June 2021
Volume 62, Issue 8
Open Access
ARVO Annual Meeting Abstract  |   June 2021
Optic Nerve Head Cavernous Voids in Glaucoma Suspect and Glaucoma Patients
Author Affiliations & Notes
  • Bennett Hong
    Ophthalmology, Legacy Devers Eye Institute at Legacy Good Samaritan Medical Center, Portland, Oregon, United States
    Ophthalmology, Oregon Health & Science University, Portland, Oregon, United States
  • Robert Kinast
    Ophthalmology, Legacy Devers Eye Institute at Legacy Good Samaritan Medical Center, Portland, Oregon, United States
  • Brad Fortune
    Ophthalmology, Legacy Devers Eye Institute at Legacy Good Samaritan Medical Center, Portland, Oregon, United States
  • Claude F Burgoyne
    Ophthalmology, Legacy Devers Eye Institute at Legacy Good Samaritan Medical Center, Portland, Oregon, United States
  • Steven L Mansberger
    Ophthalmology, Legacy Devers Eye Institute at Legacy Good Samaritan Medical Center, Portland, Oregon, United States
  • Footnotes
    Commercial Relationships   Bennett Hong, None; Robert Kinast, None; Brad Fortune, None; Claude Burgoyne, None; Steven Mansberger, None
  • Footnotes
    Support  None
Investigative Ophthalmology & Visual Science June 2021, Vol.62, 3394. doi:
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    • Get Citation

      Bennett Hong, Robert Kinast, Brad Fortune, Claude F Burgoyne, Steven L Mansberger; Optic Nerve Head Cavernous Voids in Glaucoma Suspect and Glaucoma Patients. Invest. Ophthalmol. Vis. Sci. 2021;62(8):3394.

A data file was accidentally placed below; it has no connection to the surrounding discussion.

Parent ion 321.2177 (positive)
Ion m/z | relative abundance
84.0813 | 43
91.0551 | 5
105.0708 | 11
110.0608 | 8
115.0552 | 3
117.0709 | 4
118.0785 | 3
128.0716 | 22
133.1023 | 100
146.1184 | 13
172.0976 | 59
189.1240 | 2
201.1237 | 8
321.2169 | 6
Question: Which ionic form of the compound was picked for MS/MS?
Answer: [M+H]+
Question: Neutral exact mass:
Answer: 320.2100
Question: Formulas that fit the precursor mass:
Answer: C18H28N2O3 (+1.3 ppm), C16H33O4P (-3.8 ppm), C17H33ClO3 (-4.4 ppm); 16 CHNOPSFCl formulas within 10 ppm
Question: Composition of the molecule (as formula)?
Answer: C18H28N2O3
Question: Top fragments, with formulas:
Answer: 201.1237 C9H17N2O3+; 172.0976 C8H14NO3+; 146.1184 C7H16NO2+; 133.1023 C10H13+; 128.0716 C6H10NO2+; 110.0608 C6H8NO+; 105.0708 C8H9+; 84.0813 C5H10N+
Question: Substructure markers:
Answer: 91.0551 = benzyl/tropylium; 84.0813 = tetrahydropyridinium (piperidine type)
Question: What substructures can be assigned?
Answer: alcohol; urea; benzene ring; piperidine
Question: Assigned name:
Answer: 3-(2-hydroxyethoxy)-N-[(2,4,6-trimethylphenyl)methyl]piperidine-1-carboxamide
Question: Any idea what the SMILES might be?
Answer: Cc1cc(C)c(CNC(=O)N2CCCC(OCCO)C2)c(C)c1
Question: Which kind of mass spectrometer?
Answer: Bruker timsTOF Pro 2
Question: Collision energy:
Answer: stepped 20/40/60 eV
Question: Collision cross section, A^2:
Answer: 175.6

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      © ARVO (1962-2015); The Authors (2016-present)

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Abstract

Purpose : Structural changes of the optic nerve head (ONH) such as lamina cribosa defects, prelaminar schisis, and peripapillary retinal schisis have been associated with glaucoma. We describe cases of previously undescribed ONH cavernous voids that were found on routine optic nerve head imaging (spectral domain optical coherence tomography [SD OCT], Spectralis, Heidelberg Engineering).

Methods : We include a case series (n=5 eyes, 4 patients) of ONH cavernous voids with demographic and clinical information. Visual field (SITA Standard 24-2 or 30-2) progression was defined by the clinician's analysis of the final scan and averaged 13 years of follow up. Visual acuity, recorded cup to disc ratios, and intraocular pressures (IOP) were noted.

Results : The SD OCT images (Figure 1) demonstrate cystic, hyporeflective spaces that are sharply delineated from surrounding tissue. They appear to be located anterior to the lamina cribosa. Cases 1,2, and 3 may be situated within Bruch’s membrane opening (BMO), while case 4 is clearly situated lateral to BMO. They are all located inferonasally and can extend ~3 clock hours (cases 1 and 4) or ~6 clock hours (cases 2 and 3). In cases 1, 3, 4 this is found exclusively in the right eye. Case 2 had simultaneous nasal presentation of similar size in the left eye. In all cases there was no clinically significant global RNFL tissue loss over time. Vision remained stable in cases 1,3,4, except case 2 who developed macular degeneration requiring anti-VEGF injections. Visual field progression was observed in Case 1 and 4, while Case 2 and 3 had stable and/or full fields over 13 and 20 years of follow up, respectively. IOP averaged 15.9 +/- 4.7 mmHg across patients and all timepoints. Cup to disc ratio remained stable in all cases, except case 2.

Conclusions : Large optic nerve head cavernous voids can present in glaucoma suspects and glaucoma patients. Longitudinal volumetric analysis may shed light on whether the size of these voids change over time.

This is a 2021 ARVO Annual Meeting abstract.

 

Optic nerve head cavernous voids are noted by the asterisk.

Optic nerve head cavernous voids are noted by the asterisk.

 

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